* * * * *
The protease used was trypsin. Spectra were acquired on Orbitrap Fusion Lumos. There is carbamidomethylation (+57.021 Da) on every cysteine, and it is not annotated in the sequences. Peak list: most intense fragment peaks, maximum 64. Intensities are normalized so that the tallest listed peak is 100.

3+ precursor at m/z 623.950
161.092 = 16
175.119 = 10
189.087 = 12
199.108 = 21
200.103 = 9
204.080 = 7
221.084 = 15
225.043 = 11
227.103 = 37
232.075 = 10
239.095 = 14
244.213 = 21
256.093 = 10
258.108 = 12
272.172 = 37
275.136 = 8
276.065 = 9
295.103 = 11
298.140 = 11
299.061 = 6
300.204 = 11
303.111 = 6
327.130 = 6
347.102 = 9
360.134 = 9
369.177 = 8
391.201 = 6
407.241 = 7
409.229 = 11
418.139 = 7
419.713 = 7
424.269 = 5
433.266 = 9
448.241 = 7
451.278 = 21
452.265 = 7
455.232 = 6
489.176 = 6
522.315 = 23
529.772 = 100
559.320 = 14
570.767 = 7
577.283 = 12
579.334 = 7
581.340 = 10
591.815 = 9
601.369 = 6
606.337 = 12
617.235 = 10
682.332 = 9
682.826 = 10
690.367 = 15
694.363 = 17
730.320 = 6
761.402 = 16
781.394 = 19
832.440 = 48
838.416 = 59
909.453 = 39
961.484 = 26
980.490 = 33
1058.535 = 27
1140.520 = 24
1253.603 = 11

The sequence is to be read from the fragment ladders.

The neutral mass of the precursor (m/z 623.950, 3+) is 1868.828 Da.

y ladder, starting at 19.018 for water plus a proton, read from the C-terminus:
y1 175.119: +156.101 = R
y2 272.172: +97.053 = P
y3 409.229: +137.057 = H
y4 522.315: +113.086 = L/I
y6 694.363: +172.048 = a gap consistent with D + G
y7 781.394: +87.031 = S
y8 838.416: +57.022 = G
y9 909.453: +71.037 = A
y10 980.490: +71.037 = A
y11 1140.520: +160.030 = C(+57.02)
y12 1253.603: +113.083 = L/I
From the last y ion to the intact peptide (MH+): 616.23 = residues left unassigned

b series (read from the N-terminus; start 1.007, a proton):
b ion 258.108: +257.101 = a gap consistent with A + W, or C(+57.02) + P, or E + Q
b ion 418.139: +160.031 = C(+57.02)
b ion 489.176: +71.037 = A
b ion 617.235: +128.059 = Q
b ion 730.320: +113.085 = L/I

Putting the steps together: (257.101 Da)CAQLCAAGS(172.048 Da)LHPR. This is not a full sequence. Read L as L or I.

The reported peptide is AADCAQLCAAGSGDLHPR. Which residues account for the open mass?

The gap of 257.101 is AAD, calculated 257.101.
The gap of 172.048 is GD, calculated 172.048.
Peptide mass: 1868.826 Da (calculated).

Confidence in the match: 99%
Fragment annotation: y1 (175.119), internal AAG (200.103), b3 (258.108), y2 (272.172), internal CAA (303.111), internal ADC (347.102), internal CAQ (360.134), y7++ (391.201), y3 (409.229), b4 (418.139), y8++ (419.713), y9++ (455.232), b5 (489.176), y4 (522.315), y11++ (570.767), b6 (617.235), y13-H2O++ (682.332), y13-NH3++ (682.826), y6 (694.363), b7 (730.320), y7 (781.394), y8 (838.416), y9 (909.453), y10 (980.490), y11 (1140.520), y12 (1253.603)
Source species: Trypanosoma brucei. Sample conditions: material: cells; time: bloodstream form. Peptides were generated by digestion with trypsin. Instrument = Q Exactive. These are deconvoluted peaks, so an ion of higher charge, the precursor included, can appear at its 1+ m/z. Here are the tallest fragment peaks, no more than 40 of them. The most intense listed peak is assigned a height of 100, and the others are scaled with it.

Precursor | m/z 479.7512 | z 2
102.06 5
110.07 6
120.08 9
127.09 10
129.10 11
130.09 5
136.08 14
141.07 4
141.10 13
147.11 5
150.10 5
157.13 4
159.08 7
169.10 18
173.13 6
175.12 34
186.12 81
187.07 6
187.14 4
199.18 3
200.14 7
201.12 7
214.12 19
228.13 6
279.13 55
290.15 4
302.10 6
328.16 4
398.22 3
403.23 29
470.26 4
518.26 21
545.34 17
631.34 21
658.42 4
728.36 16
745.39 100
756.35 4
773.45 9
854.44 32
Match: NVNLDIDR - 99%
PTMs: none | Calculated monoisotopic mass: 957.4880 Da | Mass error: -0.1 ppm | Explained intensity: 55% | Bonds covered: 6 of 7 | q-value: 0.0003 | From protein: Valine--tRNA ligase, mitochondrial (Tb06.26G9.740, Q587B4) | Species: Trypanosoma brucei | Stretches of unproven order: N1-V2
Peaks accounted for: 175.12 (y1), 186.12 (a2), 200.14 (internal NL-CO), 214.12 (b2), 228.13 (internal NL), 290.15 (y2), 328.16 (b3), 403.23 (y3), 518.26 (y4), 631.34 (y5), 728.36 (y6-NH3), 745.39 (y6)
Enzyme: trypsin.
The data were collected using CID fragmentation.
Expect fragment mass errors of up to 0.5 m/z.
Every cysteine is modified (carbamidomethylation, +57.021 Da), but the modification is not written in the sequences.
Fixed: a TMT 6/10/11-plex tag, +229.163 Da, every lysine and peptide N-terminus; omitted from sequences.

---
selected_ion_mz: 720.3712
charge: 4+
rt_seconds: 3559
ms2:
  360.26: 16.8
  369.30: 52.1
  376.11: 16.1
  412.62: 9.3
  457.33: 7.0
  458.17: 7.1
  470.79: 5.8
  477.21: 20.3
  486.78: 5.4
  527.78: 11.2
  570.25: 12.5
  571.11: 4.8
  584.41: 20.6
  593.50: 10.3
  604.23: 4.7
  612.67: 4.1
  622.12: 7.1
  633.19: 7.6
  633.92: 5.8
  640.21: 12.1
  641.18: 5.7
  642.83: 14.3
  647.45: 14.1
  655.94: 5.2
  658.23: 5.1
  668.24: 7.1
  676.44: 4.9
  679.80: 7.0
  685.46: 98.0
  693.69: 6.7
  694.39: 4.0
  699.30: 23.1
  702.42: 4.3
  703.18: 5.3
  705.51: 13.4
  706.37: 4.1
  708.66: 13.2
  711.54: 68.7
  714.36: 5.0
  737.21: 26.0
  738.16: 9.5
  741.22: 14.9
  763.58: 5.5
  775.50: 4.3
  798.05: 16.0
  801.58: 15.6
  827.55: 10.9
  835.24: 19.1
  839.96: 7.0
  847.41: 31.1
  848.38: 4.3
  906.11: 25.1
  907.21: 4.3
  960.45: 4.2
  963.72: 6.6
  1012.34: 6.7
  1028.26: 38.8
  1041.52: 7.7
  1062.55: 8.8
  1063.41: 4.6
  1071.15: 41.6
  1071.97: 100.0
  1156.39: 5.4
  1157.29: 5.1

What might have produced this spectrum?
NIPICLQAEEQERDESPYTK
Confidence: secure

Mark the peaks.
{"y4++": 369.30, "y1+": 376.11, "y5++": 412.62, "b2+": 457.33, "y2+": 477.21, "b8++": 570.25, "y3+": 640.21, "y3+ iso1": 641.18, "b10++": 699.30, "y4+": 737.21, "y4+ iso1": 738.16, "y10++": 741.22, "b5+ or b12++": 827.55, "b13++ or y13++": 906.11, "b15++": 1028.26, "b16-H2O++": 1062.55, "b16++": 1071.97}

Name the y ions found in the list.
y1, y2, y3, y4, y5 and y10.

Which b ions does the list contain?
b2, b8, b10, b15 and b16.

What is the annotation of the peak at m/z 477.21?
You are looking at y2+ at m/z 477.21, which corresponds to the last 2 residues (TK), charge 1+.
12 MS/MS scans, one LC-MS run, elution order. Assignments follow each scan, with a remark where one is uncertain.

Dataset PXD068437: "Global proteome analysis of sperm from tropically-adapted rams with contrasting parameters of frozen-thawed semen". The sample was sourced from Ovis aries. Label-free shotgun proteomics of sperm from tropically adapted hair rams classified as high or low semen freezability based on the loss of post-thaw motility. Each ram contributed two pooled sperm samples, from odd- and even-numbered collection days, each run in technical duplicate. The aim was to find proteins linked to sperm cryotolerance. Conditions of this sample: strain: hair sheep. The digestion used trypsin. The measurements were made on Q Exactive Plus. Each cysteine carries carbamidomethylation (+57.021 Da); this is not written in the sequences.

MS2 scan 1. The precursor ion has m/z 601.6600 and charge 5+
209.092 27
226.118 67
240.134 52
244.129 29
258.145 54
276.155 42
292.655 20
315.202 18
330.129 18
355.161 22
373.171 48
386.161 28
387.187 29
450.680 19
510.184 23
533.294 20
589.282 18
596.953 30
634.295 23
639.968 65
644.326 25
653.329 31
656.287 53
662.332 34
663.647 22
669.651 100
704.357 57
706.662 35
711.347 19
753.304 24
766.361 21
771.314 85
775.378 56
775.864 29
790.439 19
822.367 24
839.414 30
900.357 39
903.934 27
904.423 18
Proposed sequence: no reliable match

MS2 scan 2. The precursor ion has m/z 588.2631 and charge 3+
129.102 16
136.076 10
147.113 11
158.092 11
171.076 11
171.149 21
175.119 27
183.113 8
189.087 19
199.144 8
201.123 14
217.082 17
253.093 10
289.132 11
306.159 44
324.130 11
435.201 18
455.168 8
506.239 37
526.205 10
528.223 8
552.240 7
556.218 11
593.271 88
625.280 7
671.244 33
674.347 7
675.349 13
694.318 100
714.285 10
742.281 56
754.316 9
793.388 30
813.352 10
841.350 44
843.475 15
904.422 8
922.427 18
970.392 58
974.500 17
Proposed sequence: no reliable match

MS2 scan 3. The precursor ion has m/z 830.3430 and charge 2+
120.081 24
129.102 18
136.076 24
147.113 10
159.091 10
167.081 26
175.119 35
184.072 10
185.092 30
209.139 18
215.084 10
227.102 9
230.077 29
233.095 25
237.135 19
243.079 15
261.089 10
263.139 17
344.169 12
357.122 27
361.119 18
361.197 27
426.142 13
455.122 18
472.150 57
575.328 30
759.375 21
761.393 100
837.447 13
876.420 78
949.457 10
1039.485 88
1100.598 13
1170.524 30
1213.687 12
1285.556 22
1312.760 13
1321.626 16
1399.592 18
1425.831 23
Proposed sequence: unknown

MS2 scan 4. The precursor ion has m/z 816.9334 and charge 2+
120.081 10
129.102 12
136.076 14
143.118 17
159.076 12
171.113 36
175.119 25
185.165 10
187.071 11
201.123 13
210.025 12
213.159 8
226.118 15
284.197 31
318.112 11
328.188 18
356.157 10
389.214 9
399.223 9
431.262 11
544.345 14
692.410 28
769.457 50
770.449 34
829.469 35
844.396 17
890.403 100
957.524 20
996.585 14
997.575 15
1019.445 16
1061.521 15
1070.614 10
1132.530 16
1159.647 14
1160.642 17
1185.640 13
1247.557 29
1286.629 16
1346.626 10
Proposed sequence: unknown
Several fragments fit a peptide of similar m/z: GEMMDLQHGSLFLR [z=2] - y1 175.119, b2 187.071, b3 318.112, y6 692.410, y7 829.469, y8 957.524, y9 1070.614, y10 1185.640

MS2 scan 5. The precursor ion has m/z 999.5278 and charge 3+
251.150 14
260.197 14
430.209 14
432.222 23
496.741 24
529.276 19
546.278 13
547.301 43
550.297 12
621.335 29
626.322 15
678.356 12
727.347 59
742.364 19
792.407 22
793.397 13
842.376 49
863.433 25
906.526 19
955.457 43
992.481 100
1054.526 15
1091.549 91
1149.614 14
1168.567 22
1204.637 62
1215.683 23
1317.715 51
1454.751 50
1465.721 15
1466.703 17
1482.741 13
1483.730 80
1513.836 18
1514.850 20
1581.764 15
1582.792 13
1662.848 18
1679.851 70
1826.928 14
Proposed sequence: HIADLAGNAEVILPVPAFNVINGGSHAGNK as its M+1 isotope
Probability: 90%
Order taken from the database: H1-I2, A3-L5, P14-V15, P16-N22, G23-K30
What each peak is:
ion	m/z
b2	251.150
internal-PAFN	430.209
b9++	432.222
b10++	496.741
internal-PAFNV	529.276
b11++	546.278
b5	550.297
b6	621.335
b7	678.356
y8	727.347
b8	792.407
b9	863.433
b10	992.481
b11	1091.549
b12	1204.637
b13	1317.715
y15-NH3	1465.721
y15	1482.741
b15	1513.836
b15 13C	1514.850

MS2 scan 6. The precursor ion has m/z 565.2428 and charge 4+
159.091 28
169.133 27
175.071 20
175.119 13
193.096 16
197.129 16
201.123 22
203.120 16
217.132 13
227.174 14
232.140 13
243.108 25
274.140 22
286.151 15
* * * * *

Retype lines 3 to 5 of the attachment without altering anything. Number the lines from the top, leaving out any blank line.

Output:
161.092 = 16
175.119 = 10
189.087 = 12